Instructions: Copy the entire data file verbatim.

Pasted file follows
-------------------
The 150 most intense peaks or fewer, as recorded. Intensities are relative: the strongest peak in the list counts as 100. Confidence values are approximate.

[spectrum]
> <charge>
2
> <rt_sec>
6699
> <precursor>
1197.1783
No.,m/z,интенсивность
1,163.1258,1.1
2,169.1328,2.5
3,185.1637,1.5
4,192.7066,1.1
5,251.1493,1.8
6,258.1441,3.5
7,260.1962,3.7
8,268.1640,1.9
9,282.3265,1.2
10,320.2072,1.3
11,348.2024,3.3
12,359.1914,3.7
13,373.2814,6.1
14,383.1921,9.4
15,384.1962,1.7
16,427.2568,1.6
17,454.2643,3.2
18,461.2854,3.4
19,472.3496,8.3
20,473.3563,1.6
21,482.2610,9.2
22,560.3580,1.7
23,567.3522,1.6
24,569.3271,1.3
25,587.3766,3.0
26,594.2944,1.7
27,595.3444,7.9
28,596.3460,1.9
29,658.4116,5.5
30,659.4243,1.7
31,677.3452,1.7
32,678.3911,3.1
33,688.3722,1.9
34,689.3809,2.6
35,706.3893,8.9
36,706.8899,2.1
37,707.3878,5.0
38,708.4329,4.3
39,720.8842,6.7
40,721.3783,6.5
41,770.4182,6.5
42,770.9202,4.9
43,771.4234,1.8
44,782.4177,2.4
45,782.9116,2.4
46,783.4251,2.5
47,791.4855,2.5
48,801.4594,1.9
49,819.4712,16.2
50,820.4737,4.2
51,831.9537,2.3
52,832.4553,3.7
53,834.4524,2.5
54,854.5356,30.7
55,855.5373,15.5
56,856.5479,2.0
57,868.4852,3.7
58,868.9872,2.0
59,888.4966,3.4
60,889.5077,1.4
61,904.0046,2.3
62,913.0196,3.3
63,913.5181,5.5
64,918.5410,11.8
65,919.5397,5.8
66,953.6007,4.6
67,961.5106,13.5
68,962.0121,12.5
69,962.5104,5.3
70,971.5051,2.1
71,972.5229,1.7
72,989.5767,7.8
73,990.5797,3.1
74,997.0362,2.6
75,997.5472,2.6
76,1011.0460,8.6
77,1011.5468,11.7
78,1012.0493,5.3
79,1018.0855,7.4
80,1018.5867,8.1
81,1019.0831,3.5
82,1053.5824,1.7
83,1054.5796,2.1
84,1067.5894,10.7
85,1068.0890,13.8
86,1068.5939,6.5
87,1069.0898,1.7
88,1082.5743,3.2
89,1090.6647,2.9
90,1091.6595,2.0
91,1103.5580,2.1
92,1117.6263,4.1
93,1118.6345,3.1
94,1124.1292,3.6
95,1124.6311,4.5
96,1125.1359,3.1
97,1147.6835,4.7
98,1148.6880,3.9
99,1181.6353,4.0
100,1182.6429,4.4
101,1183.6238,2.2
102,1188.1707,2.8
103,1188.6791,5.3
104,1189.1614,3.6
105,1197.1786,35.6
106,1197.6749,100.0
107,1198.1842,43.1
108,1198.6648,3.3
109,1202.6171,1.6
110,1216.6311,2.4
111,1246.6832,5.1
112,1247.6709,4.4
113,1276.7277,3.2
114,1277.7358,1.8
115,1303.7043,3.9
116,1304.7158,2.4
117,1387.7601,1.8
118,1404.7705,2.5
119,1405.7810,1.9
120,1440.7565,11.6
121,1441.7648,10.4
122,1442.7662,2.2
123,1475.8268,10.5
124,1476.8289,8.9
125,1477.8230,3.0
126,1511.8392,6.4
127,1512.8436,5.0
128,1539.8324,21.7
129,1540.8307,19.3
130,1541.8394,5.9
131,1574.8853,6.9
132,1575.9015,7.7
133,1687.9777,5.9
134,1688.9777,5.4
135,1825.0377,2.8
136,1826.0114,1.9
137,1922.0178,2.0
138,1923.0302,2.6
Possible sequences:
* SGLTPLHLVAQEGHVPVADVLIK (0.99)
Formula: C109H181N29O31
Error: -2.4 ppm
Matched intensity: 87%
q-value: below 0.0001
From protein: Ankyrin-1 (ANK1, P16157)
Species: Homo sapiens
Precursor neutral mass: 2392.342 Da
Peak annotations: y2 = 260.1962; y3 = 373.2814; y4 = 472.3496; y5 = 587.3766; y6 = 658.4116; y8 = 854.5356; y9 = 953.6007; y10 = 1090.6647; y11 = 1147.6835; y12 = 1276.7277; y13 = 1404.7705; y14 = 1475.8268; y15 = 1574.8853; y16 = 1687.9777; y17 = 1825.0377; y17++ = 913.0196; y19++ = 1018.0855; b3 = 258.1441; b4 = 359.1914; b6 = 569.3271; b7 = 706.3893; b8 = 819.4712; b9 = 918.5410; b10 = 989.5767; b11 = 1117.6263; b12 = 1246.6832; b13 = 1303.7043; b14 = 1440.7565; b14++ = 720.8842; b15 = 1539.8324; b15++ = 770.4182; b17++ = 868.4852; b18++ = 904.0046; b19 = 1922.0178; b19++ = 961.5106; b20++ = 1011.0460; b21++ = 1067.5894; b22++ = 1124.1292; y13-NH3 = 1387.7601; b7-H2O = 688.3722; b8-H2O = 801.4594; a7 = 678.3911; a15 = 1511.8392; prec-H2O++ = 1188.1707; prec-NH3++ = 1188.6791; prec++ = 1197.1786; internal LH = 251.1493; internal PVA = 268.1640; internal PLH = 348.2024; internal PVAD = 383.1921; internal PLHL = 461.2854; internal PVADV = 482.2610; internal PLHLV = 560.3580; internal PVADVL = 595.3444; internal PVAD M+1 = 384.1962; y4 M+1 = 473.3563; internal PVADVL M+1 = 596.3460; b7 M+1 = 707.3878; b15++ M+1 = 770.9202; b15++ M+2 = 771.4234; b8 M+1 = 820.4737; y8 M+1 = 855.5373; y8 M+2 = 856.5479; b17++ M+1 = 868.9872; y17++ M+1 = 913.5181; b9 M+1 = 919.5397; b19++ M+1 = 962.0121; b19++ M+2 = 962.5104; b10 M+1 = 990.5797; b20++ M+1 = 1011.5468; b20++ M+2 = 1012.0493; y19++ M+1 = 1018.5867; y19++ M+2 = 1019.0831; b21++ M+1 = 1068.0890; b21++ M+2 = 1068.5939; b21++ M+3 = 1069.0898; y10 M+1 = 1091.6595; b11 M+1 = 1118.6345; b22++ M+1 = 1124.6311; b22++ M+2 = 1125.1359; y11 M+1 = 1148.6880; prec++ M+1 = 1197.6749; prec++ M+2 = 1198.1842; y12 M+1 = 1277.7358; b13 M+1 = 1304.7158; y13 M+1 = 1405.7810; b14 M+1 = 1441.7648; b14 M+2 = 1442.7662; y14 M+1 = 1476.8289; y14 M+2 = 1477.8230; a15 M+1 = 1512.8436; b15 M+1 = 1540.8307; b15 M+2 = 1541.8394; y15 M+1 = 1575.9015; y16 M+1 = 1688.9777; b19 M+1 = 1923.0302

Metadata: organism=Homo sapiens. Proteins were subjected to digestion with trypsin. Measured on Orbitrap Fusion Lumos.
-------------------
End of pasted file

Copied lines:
The 150 most intense peaks or fewer, as recorded. Intensities are relative: the strongest peak in the list counts as 100. Confidence values are approximate.

[spectrum]
> <charge>
2
> <rt_sec>
6699
> <precursor>
1197.1783
No.,m/z,интенсивность
1,163.1258,1.1
2,169.1328,2.5
3,185.1637,1.5
4,192.7066,1.1
5,251.1493,1.8
6,258.1441,3.5
7,260.1962,3.7
8,268.1640,1.9
9,282.3265,1.2
10,320.2072,1.3
11,348.2024,3.3
12,359.1914,3.7
13,373.2814,6.1
14,383.1921,9.4
15,384.1962,1.7
16,427.2568,1.6
17,454.2643,3.2
18,461.2854,3.4
19,472.3496,8.3
20,473.3563,1.6
21,482.2610,9.2
22,560.3580,1.7
23,567.3522,1.6
24,569.3271,1.3
25,587.3766,3.0
26,594.2944,1.7
27,595.3444,7.9
28,596.3460,1.9
29,658.4116,5.5
30,659.4243,1.7
31,677.3452,1.7
32,678.3911,3.1
33,688.3722,1.9
34,689.3809,2.6
35,706.3893,8.9
36,706.8899,2.1
37,707.3878,5.0
38,708.4329,4.3
39,720.8842,6.7
40,721.3783,6.5
41,770.4182,6.5
42,770.9202,4.9
43,771.4234,1.8
44,782.4177,2.4
45,782.9116,2.4
46,783.4251,2.5
47,791.4855,2.5
48,801.4594,1.9
49,819.4712,16.2
50,820.4737,4.2
51,831.9537,2.3
52,832.4553,3.7
53,834.4524,2.5
54,854.5356,30.7
55,855.5373,15.5
56,856.5479,2.0
57,868.4852,3.7
58,868.9872,2.0
59,888.4966,3.4
60,889.5077,1.4
61,904.0046,2.3
62,913.0196,3.3
63,913.5181,5.5
64,918.5410,11.8
65,919.5397,5.8
66,953.6007,4.6
67,961.5106,13.5
68,962.0121,12.5
69,962.5104,5.3
70,971.5051,2.1
71,972.5229,1.7
72,989.5767,7.8
73,990.5797,3.1
74,997.0362,2.6
75,997.5472,2.6
76,1011.0460,8.6
77,1011.5468,11.7
78,1012.0493,5.3
79,1018.0855,7.4
80,1018.5867,8.1
81,1019.0831,3.5
82,1053.5824,1.7
83,1054.5796,2.1
84,1067.5894,10.7
85,1068.0890,13.8
86,1068.5939,6.5
87,1069.0898,1.7
88,1082.5743,3.2
89,1090.6647,2.9
90,1091.6595,2.0
91,1103.5580,2.1
92,1117.6263,4.1
93,1118.6345,3.1
94,1124.1292,3.6
95,1124.6311,4.5
96,1125.1359,3.1
97,1147.6835,4.7
98,1148.6880,3.9
99,1181.6353,4.0
100,1182.6429,4.4
101,1183.6238,2.2
102,1188.1707,2.8
103,1188.6791,5.3
104,1189.1614,3.6
105,1197.1786,35.6
106,1197.6749,100.0
107,1198.1842,43.1
108,1198.6648,3.3
109,1202.6171,1.6
110,1216.6311,2.4
111,1246.6832,5.1
112,1247.6709,4.4
113,1276.7277,3.2
114,1277.7358,1.8
115,1303.7043,3.9
116,1304.7158,2.4
117,1387.7601,1.8
118,1404.7705,2.5
119,1405.7810,1.9
120,1440.7565,11.6
121,1441.7648,10.4
122,1442.7662,2.2
123,1475.8268,10.5
124,1476.8289,8.9
125,1477.8230,3.0
126,1511.8392,6.4
127,1512.8436,5.0
128,1539.8324,21.7
129,1540.8307,19.3
130,1541.8394,5.9
131,1574.8853,6.9
132,1575.9015,7.7
133,1687.9777,5.9
134,1688.9777,5.4
135,1825.0377,2.8
136,1826.0114,1.9
137,1922.0178,2.0
138,1923.0302,2.6
Possible sequences:
* SGLTPLHLVAQEGHVPVADVLIK (0.99)
Formula: C109H181N29O31
Error: -2.4 ppm
Matched intensity: 87%
q-value: below 0.0001
From protein: Ankyrin-1 (ANK1, P16157)
Species: Homo sapiens
Precursor neutral mass: 2392.342 Da
Peak annotations: y2 = 260.1962; y3 = 373.2814; y4 = 472.3496; y5 = 587.3766; y6 = 658.4116; y8 = 854.5356; y9 = 953.6007; y10 = 1090.6647; y11 = 1147.6835; y12 = 1276.7277; y13 = 1404.7705; y14 = 1475.8268; y15 = 1574.8853; y16 = 1687.9777; y17 = 1825.0377; y17++ = 913.0196; y19++ = 1018.0855; b3 = 258.1441; b4 = 359.1914; b6 = 569.3271; b7 = 706.3893; b8 = 819.4712; b9 = 918.5410; b10 = 989.5767; b11 = 1117.6263; b12 = 1246.6832; b13 = 1303.7043; b14 = 1440.7565; b14++ = 720.8842; b15 = 1539.8324; b15++ = 770.4182; b17++ = 868.4852; b18++ = 904.0046; b19 = 1922.0178; b19++ = 961.5106; b20++ = 1011.0460; b21++ = 1067.5894; b22++ = 1124.1292; y13-NH3 = 1387.7601; b7-H2O = 688.3722; b8-H2O = 801.4594; a7 = 678.3911; a15 = 1511.8392; prec-H2O++ = 1188.1707; prec-NH3++ = 1188.6791; prec++ = 1197.1786; internal LH = 251.1493; internal PVA = 268.1640; internal PLH = 348.2024; internal PVAD = 383.1921; internal PLHL = 461.2854; internal PVADV = 482.2610; internal PLHLV = 560.3580; internal PVADVL = 595.3444; internal PVAD M+1 = 384.1962; y4 M+1 = 473.3563; internal PVADVL M+1 = 596.3460; b7 M+1 = 707.3878; b15++ M+1 = 770.9202; b15++ M+2 = 771.4234; b8 M+1 = 820.4737; y8 M+1 = 855.5373; y8 M+2 = 856.5479; b17++ M+1 = 868.9872; y17++ M+1 = 913.5181; b9 M+1 = 919.5397; b19++ M+1 = 962.0121; b19++ M+2 = 962.5104; b10 M+1 = 990.5797; b20++ M+1 = 1011.5468; b20++ M+2 = 1012.0493; y19++ M+1 = 1018.5867; y19++ M+2 = 1019.0831; b21++ M+1 = 1068.0890; b21++ M+2 = 1068.5939; b21++ M+3 = 1069.0898; y10 M+1 = 1091.6595; b11 M+1 = 1118.6345; b22++ M+1 = 1124.6311; b22++ M+2 = 1125.1359; y11 M+1 = 1148.6880; prec++ M+1 = 1197.6749; prec++ M+2 = 1198.1842; y12 M+1 = 1277.7358; b13 M+1 = 1304.7158; y13 M+1 = 1405.7810; b14 M+1 = 1441.7648; b14 M+2 = 1442.7662; y14 M+1 = 1476.8289; y14 M+2 = 1477.8230; a15 M+1 = 1512.8436; b15 M+1 = 1540.8307; b15 M+2 = 1541.8394; y15 M+1 = 1575.9015; y16 M+1 = 1688.9777; b19 M+1 = 1923.0302

Metadata: organism=Homo sapiens. Proteins were subjected to digestion with trypsin. Measured on Orbitrap Fusion Lumos.